The most common reason for the MySQL server has gone away error is that the server timed out and closed the connection. In this case, you normally get one of the following error codes (which one you get is operating system-dependent):
Error Code Description
CR_SERVER_GONE_ERROR The client couldn't send a question to the server.
CR_SERVER_LOST The client didn't get an error when writing to the server, but it didn't get a full answer (or any answer) to the question.
By default, the server closes the connection after eight hours if nothing has happened. You can change the time limit by setting the wait_timeout variable when you start mysqld.
Some other common reasons for the MySQL server has gone away error are:
You (or the db administrator) has killed the running thread with a KILL statement or a mysqladmin kill command.
You tried to run a query after closing the connection to the server. This indicates a logic error in the application that should be corrected.
You got a timeout from the TCP/IP connection on the client side. This may happens if you have been using the commands: mysql_options(..., MYSQL_OPT_READ_TIMEOUT,...) or mysql_options(..., MYSQL_OPT_WRITE_TIMEOUT,...). In this case increasing the timeout may help solve the problem.
You have encountered a timeout on the server side and the automatic reconnection in the client is disabled (the reconnect flag in the MYSQL structure is equal to 0).
You are using a windows client and the server had dropped the connection (probably because wait_timeout expired) before the command was issued.
The problem on windows is that in some cases MySQL doesn't get an error from the OS when writing to the TCP/IP connection to the server, but instead gets the error when trying to read the answer from connection.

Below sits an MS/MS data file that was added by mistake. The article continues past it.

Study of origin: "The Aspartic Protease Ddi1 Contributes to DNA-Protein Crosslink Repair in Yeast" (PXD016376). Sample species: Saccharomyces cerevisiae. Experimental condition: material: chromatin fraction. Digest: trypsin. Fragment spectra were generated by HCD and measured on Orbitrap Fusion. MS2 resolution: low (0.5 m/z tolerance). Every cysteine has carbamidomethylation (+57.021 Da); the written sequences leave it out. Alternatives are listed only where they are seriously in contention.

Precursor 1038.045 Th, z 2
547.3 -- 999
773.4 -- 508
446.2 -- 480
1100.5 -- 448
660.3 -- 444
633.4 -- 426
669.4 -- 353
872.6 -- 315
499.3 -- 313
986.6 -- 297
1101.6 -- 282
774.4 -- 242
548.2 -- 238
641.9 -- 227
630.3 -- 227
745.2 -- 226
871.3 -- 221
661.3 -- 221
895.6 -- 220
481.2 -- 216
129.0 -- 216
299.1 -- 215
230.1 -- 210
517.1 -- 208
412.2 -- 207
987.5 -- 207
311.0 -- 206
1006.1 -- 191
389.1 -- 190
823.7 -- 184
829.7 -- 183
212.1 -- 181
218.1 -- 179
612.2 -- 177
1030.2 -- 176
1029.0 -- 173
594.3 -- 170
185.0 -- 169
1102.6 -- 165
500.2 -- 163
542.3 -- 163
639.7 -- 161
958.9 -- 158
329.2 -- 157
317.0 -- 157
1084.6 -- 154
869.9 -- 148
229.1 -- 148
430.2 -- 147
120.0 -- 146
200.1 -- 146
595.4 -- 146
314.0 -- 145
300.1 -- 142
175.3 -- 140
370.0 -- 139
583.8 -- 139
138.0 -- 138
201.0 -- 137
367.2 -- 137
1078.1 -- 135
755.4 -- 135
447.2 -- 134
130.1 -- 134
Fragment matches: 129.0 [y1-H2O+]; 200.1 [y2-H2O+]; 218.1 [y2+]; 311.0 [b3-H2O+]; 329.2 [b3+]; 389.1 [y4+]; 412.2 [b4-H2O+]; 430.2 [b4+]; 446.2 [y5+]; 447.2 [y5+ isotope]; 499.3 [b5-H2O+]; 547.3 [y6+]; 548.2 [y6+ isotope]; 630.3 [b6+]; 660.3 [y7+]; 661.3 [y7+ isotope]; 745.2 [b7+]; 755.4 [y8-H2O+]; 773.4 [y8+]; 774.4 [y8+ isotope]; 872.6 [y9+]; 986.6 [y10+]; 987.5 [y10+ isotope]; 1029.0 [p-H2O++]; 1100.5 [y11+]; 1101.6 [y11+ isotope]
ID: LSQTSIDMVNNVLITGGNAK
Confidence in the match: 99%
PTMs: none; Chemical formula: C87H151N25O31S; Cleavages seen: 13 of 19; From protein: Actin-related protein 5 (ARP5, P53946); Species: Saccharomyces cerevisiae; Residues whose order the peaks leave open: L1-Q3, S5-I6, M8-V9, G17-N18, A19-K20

In this case, even if the reconnect flag in the MYSQL structure is equal to 1, MySQL does not automatically reconnect and re-issue the query as it doesn't know if the server did get the original query or not.
The solution to this is to either do a mysql_ping on the connection if there has been a long time since the last query (this is what MyODBC does) or set wait_timeout on the mysqld server so high that it in practice never times out.
You can also get these errors if you send a query to the server that is incorrect or too large. If mysqld receives a packet that is too large or out of order, it assumes that something has gone wrong with the client and closes the connection. If you need big queries (for example, if you are working with big BLOB columns), you can increase the query limit by setting the server's max_allowed_packet variable, which has a default value of 1MB. You may also need to increase the maximum packet size on the client end.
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